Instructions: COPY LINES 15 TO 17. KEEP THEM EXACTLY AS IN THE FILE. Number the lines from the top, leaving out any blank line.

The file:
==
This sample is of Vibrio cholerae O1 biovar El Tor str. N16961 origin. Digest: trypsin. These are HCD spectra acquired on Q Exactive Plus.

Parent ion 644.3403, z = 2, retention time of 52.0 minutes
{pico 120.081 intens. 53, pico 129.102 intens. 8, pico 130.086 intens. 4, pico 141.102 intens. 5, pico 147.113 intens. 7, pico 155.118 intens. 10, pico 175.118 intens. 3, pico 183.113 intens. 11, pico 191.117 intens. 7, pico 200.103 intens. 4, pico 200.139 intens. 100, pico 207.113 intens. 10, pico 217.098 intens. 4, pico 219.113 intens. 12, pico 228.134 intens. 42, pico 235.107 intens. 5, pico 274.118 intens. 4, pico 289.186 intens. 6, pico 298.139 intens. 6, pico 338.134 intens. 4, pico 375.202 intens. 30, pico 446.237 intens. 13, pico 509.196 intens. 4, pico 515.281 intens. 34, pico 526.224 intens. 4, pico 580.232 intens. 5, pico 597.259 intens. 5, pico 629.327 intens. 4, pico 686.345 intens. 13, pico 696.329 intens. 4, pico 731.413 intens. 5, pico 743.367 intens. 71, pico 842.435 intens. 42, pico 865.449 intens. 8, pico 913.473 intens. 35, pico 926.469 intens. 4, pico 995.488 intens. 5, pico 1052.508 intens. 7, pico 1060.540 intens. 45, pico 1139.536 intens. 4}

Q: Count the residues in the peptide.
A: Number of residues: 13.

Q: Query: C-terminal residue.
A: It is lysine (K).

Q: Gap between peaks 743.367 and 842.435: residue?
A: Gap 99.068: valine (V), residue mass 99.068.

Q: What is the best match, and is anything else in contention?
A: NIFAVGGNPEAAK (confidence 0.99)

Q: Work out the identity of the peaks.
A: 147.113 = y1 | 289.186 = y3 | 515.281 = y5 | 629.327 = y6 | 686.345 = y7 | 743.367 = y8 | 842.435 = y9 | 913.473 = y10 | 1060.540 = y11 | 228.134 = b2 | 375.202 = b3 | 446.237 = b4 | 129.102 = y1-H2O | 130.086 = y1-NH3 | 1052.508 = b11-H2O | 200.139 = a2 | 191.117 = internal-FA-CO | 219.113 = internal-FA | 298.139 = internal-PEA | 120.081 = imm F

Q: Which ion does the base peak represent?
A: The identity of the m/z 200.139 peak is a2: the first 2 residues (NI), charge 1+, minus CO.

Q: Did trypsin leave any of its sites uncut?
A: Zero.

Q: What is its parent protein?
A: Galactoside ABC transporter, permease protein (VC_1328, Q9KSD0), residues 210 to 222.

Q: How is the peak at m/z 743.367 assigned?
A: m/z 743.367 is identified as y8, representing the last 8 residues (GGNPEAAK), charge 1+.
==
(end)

A: The identity of the m/z 200.139 peak is a2: the first 2 residues (NI), charge 1+, minus CO.

Q: Did trypsin leave any of its sites uncut?
A: Zero.